Watercolour: The Bunyip in my Creek Artist: Nuala O’Faolan : Age 10 Image Source: The Lark Magazine

In this sense she can offer young readers an understanding of the diversity of human experience across this vast country, something well understood in Aboriginal cultures. In the South, she is a Diprotodon hunter. In the North a reptilian swamp bird. Deep in the bush she is haired and muddy, submerged in dark water, preying on errant children who wander off from campsites. And in the Great Lake region of Tasmania she is majestic, swift and fiercely maternal, like her Scottish cousin in that famous Loch. Plesiosaur. Sea dog. Seal.

Dinosaur in the habitat. Illustration of Plesiosaur By conceptcafe @Adobe Stock ImagesScreenshot 2018-06-18 13.41.41
Dinosaur in the habitat. Illustration of Plesiosaur By conceptcafe @Adobe Stock Images

And this brings us to the selkies (Celtic deities, that are human on land, and seals in the water). Because somehow in 19th century Australia , these two find themselves caught up in a case of mistaken identity. And that’s always a basis for a good story.

In the mid 1800s Bunyip sightings became increasingly common In Tasmania Central Highlands Lakes region.

Great Lake, Central Highlands, Tasmania Author: JJ Harrison   2009 Image Source: Wikimedia Commons
Great Lake, Central Highlands, Tasmania Author: JJ Harrison 2009 Image Source: Wikimedia Commons

As the beast crashed through the water it became the first recorded sighting of a Tasmanian Bunyip by a white man. The year was 1852, ..midnight on a moonlit lake at Lake Tiberias…”

Harvey J Taylor in The Tasmanian Bunyip- Alive and Well?

By 1870, there was a sense of urgency around solving the mystery of these repeated sightings, and the law became involved.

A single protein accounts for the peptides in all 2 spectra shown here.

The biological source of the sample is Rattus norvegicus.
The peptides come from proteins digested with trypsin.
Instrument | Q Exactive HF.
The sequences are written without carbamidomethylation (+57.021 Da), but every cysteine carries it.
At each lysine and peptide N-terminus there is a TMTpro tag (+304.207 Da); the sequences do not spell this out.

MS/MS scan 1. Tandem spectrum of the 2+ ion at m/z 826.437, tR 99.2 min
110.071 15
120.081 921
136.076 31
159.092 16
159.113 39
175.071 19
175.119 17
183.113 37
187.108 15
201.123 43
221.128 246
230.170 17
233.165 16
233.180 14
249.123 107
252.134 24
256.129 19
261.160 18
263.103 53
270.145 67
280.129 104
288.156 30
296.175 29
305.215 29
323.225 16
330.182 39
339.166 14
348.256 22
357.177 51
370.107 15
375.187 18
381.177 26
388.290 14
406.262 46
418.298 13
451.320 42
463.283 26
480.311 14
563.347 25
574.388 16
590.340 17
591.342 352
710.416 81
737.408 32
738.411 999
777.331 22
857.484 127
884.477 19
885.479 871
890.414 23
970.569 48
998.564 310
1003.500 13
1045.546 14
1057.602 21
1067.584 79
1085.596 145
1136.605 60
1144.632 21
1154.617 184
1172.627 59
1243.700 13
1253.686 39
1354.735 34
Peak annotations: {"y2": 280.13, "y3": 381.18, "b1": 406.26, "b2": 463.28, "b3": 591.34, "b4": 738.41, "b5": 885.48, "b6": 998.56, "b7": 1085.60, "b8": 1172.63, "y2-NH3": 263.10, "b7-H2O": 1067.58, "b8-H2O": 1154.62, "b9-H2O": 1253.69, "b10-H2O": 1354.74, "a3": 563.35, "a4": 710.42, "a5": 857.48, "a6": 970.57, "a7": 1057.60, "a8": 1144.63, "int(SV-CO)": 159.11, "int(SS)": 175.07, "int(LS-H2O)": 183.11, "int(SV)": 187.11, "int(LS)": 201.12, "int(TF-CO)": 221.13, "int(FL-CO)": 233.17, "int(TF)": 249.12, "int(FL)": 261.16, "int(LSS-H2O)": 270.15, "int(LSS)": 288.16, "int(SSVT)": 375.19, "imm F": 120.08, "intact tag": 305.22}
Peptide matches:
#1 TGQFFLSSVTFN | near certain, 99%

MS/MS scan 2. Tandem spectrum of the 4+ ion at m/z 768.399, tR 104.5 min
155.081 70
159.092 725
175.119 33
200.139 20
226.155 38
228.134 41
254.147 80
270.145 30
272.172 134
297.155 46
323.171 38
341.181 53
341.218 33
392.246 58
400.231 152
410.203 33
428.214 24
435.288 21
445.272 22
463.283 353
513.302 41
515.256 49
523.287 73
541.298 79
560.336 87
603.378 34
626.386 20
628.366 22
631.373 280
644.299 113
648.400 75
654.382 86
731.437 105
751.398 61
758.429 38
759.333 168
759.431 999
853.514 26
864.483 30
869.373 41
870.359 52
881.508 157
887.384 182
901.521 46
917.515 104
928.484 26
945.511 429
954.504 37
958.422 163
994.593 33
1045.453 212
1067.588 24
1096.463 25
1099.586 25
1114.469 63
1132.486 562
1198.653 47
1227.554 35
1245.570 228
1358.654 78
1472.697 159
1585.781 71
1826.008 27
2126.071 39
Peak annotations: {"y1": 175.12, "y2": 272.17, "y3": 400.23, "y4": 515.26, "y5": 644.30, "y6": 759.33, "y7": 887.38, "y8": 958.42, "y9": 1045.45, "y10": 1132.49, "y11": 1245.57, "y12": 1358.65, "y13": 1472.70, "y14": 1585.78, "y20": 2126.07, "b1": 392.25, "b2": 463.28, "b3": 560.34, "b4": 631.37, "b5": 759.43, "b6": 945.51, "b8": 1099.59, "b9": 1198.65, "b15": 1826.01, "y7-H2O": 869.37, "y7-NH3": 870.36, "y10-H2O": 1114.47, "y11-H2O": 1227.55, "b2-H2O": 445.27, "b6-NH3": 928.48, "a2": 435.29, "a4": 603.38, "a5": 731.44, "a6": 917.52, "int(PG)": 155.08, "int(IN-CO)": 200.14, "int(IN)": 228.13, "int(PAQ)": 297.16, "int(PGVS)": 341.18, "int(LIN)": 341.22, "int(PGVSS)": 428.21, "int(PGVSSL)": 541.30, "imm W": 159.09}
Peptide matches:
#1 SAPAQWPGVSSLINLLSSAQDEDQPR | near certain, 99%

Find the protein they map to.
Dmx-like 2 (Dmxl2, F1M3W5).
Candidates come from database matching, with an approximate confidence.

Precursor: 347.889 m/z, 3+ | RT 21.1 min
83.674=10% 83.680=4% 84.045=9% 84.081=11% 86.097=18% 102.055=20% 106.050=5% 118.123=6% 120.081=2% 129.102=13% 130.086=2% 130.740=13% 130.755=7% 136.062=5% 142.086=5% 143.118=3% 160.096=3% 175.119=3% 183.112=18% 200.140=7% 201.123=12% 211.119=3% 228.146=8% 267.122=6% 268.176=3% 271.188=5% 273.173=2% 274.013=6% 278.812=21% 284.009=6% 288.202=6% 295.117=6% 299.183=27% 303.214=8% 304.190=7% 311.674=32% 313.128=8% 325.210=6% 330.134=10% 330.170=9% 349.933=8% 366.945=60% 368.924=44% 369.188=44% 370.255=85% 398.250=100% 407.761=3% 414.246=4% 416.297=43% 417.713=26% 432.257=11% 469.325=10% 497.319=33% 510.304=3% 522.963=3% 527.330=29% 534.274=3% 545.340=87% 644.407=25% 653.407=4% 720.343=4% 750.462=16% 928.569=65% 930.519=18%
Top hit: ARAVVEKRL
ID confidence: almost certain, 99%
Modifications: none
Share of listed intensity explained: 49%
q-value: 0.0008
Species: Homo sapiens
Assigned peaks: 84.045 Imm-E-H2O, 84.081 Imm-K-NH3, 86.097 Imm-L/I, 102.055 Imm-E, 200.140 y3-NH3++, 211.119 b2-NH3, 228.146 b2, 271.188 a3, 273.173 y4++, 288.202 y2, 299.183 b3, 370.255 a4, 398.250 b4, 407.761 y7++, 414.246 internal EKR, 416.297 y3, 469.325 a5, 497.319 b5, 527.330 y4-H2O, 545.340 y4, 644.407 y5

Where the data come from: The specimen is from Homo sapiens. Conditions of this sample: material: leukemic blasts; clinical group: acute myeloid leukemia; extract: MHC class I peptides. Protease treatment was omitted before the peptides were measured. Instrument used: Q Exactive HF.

Chief Constable Sergeant James Wilson wrote to his superior on the matter, challenging the idea, popular at the time, that the creature seen in the Lake was indeed a seal having travelled upstream from Hobart’s Derwent River.

“..I do not think it possible for seals to make their way from the sea to The Great Lake, in consequence of a very considerable waterfall being in the Shannon, near its junction with the Ouse, unless being amphibious they could escape the fall and reach the river above by land.”  October 20, 1870.

I can see them now. Shedding their coats as they climb from the river. Padding around the Shannon on salty feet through deep wilderness. Making their way to the bottom of the falls and plunging back in to resume their travels upstream. To a place where it is quiet. A place where there are no more sealers, only fishermen.

Selkies have long been my favorite mythological creature. The fact that they turn up in Tasmania’s historical archives nurtures my desire to bring together two ancient storytelling cultures in this setting, one of first peoples, one of recent arrivals.

But what can the selkie myth offer young readers?

Selkies- A Celebration of Heritage